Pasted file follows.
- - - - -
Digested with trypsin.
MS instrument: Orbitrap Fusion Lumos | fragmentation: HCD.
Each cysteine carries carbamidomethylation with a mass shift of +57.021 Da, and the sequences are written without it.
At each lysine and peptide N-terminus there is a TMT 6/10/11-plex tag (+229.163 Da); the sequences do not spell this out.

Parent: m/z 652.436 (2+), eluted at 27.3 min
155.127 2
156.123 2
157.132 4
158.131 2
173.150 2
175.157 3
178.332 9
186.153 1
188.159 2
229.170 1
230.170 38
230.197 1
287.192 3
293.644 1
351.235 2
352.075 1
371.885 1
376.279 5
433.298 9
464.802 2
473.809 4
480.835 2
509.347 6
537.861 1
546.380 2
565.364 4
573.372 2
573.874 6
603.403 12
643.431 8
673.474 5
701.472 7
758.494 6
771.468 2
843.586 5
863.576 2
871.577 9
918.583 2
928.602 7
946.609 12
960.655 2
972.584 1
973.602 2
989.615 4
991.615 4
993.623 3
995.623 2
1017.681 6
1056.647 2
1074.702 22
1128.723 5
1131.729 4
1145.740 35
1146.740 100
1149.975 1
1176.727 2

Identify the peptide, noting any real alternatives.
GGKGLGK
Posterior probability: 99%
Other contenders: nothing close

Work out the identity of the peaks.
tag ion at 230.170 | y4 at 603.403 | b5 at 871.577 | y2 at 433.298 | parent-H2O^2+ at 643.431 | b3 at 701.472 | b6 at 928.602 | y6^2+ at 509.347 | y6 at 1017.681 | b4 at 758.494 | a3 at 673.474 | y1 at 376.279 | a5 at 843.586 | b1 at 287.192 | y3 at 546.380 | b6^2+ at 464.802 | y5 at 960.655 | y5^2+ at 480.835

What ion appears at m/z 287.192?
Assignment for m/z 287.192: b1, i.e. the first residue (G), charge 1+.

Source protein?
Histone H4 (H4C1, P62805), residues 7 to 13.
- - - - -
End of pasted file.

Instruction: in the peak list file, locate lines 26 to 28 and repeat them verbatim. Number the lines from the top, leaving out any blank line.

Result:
473.809 4
480.835 2
509.347 6